This quick & easy kid-friendly to make tuna salad is a great way to empower kids’s confident independence in kitchen because it requires only 3 ingredients, 3 pieces of equipment, and no cutting with a knife or even the use of a can opener if you buy cans of tuna with pull-tab tops as shown below.
Click any picture on this page for a complete, very colorful step-by-step picture book recipe.
One of my favorite late summer foods is freshly picked, richly flavorful, no-kidding vine ripened tomatoes, which I usually get fresh from the field at Berberian’s Farm Stand in Northborough, MA. And one of my favorite ways to enjoy those tomatoes is in a fantastically flavorful and easy to make salad made with fresh basil (also from Berberian’s), mozzarella cheese, olive oil, a little salt, a good crunch of ground black pepper and, of course, a shot of balsamic vinegar.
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Here’s an easy way to change the flavor and calorie content of the fresh 5-ingredient salad dressing shown in the previous article. All you have to do is replace oil with nonfat yogurt. See the nonfat plain Greek yogurt to oil nutrition fact label comparison below and note that a serving of nonfat plain Greek yogurt is 1 cup (8 ounces) while a serving of oil is 1 tablespoon (1/2 ounce). That means that 1 cup (8 ounces) of oil contains 1920 calories and 224 grams of fat as compared to the cup (8 ounces) of nonfat yogurt shown below containing 130 calories and 0 grams of fat.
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It’s all about learning and adapting. What you see below are the ingredients I used to use to make a fully flavorful, quick, fresh salad dressing. But then after working with some fellow military veterans, some of whom had either or both high blood pressure and diabetes, I improvised a dressing on the fly to show them to make that cut out the added salt and sugar. I even cut out the paprika because, as one of the guys said, “You can’t taste that sh– (stuff) anyway”.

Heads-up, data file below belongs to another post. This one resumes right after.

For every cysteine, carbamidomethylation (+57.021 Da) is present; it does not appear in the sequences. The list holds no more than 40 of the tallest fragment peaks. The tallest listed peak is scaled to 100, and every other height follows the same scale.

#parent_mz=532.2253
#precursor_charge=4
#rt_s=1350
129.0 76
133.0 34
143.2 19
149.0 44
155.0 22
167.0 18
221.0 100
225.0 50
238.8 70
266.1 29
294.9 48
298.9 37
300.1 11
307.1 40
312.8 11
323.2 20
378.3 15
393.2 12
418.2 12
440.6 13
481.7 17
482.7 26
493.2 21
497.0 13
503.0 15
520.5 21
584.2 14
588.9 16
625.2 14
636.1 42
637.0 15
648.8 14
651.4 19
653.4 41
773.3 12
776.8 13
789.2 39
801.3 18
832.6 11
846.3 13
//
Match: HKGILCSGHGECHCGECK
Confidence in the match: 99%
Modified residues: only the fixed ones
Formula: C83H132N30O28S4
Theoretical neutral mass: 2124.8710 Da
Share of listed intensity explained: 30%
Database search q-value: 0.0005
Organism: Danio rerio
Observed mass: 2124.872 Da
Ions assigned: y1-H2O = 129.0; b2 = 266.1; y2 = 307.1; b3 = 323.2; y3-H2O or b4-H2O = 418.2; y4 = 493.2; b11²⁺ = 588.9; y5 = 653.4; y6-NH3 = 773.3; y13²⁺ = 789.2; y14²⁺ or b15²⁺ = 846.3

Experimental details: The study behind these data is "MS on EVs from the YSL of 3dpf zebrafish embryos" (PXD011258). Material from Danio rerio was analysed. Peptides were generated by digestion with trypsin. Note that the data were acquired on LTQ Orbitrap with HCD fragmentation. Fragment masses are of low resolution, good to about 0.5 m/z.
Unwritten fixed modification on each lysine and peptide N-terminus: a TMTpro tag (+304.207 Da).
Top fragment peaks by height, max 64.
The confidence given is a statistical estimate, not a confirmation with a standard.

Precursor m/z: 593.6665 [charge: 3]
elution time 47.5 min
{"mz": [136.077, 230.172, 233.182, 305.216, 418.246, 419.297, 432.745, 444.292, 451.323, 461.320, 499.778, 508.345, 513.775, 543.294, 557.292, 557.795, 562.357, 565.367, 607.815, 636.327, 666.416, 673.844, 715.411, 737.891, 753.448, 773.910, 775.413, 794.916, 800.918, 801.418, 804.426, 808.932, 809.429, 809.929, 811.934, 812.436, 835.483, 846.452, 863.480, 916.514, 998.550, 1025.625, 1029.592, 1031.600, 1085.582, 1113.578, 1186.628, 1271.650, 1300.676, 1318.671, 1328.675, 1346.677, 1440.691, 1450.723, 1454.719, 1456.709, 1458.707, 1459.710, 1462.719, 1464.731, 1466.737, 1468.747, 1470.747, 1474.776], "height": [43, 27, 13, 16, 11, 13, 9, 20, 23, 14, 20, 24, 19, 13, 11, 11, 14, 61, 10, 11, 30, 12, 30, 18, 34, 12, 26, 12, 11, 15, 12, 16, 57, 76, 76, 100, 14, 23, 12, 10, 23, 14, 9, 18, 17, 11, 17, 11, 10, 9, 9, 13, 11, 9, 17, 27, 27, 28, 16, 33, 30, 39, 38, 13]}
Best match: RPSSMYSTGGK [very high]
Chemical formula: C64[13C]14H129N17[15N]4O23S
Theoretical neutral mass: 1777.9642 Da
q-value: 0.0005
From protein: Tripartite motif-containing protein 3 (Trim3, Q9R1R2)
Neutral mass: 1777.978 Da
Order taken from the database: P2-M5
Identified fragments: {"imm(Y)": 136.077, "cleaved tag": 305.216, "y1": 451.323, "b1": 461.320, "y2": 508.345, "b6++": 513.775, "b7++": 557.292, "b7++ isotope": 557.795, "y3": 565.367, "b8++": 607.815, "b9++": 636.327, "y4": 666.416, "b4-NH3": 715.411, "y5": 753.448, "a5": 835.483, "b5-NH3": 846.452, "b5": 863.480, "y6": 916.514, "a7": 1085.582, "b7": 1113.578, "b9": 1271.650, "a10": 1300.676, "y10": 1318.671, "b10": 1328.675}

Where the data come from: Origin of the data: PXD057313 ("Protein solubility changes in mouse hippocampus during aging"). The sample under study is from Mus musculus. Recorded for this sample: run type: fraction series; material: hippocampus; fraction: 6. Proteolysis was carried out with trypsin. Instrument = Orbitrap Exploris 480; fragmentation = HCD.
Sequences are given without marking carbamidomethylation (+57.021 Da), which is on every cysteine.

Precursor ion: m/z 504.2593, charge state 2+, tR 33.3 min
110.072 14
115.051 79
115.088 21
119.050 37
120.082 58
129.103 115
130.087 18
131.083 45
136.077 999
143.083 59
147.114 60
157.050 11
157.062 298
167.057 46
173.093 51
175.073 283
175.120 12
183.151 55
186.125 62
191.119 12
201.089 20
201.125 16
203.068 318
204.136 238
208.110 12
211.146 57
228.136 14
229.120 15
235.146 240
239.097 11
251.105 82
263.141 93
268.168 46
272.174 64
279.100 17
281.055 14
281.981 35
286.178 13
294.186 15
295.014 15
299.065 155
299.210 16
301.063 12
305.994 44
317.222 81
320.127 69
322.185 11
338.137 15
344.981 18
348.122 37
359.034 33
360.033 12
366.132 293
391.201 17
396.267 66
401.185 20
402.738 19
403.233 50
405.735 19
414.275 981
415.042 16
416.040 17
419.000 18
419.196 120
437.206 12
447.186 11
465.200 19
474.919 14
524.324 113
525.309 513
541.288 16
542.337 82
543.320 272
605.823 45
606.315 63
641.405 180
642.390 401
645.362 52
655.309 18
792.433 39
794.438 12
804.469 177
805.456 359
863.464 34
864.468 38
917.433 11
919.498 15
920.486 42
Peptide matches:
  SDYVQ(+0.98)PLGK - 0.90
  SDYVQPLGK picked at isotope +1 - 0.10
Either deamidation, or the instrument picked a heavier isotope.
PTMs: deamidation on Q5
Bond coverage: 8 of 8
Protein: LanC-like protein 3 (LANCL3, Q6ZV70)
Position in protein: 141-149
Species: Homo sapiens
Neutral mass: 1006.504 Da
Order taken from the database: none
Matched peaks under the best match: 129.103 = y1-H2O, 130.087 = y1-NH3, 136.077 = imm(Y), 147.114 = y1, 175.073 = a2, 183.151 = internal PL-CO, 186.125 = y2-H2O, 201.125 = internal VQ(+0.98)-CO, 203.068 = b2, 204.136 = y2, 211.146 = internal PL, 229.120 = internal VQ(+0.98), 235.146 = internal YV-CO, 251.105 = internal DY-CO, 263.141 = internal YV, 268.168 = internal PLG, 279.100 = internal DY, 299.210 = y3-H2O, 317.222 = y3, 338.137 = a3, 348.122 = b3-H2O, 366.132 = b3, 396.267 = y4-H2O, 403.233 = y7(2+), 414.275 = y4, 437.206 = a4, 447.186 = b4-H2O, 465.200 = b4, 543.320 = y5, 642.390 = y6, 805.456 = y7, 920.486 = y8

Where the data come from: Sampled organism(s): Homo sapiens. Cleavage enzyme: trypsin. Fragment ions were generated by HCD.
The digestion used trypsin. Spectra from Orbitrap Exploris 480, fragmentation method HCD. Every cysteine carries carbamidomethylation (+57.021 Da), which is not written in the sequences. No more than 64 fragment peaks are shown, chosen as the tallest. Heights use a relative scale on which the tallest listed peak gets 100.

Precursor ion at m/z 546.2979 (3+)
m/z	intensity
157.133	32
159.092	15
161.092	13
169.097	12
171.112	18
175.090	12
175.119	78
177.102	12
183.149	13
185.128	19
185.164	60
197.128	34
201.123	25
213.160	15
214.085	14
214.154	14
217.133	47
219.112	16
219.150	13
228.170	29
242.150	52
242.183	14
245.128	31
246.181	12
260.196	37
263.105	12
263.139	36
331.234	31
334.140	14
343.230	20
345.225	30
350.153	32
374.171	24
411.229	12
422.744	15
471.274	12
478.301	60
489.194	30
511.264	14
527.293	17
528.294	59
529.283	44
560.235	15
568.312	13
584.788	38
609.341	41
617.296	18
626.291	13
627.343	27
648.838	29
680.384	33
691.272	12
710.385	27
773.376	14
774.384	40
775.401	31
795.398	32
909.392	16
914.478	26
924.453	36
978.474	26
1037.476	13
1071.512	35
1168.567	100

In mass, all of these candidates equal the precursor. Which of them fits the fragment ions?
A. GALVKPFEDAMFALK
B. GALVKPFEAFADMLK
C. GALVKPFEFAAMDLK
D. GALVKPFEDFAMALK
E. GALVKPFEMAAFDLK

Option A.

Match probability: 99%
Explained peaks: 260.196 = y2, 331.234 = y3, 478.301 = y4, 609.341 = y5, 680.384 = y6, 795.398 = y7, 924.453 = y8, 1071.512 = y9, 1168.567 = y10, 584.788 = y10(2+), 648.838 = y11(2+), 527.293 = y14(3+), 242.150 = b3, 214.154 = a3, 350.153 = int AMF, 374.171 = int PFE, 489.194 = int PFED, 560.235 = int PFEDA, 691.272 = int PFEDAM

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Here’s a quick, easy, and fantastically flavorful salad dressing that requires only 5 ingredients (garlic powder, black pepper, mustard, vinegar, and oil), a teaspoon, and a 16-ounce jar with a snug fitting lid (if you don’t have a jar, you can use a measuring cup instead). The small amount of salt and sugar in this recipe comes from mustard (and vinegar, if you use balsamic vinegar as shown below), which therefore makes the dressing low in both sodium and sugar, though please check the ingredients you use to make sure they comply safely if you happen to be on a sodium and/or sugar restricted diet.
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If you’re a tomato fan but never tried a fresh heirloom tomato – and you’re fortunate enough to have them available where you live, have at ‘em! They’re awesome!
Heirloom tomatoes are tomato varieties of different sizes, shapes and colors that have been passed down from generation to generation to maintain their favorable flavor, color and texture characteristics. Heirloom tomatoes are most plentifully available at the end of summer and are best when they’ve been ripened on the vine taken fresh off the field.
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Not too long ago, I showed how to turn plain old tuna salad into much more flavorful and nutritious POWER TUNA SALAD by replacing high fat, high calorie mayonnaise with high protein, low calorie non-fat plain Greek yogurt. I’ll write up a mayonnaise to non-fat Greek yogurt nutrition comparison next.
But first, here’s a great way to add variety to that power tuna salad by using the sweet and savory ingredients like fresh apple, dried cranberries and sun dried tomatoes shown below. Great stuff! Just click either picture on this page for a complete, easy to follow SWEET AND SAVORY POWER TUNA SALAD step-by-step picture book recipe.
Click this link or the picture above for a short step-by-step video that uses a combination of video, sound and text-over-video to show how to make power tuna salad that substitutes high fat and calorie mayonnaise with high protein, low calorie non-fat Greek yogurt.
Great stuff and all quick and easy to make using the ingredients shown below.
The hardest part about making this quick fruit and yogurt combination is peeling the kiwi, which you can see in detail either in the last post or by clicking this link to step-by-step picture book directions. After peeling, it’s all just add and serve. Easy! Read more »
No matter where you live, I’ve gotta’ imagine the weather, and specifically, the temperatures you’ve had the pleasure of experiencing, have hardly been consistent this winter. With that in mind and considering it just cooled down rapidly – even with wildly blowing wind and snow this week, here’s a very quick and easy way to heat up a fully flavorful sweet and savory salad made with spinach, pear and your choice or a combination of walnuts, dried cranberries and feta (or any cheese) that’ll warm your body and soul on a bone chilling night. Emmm…you bet! Read more »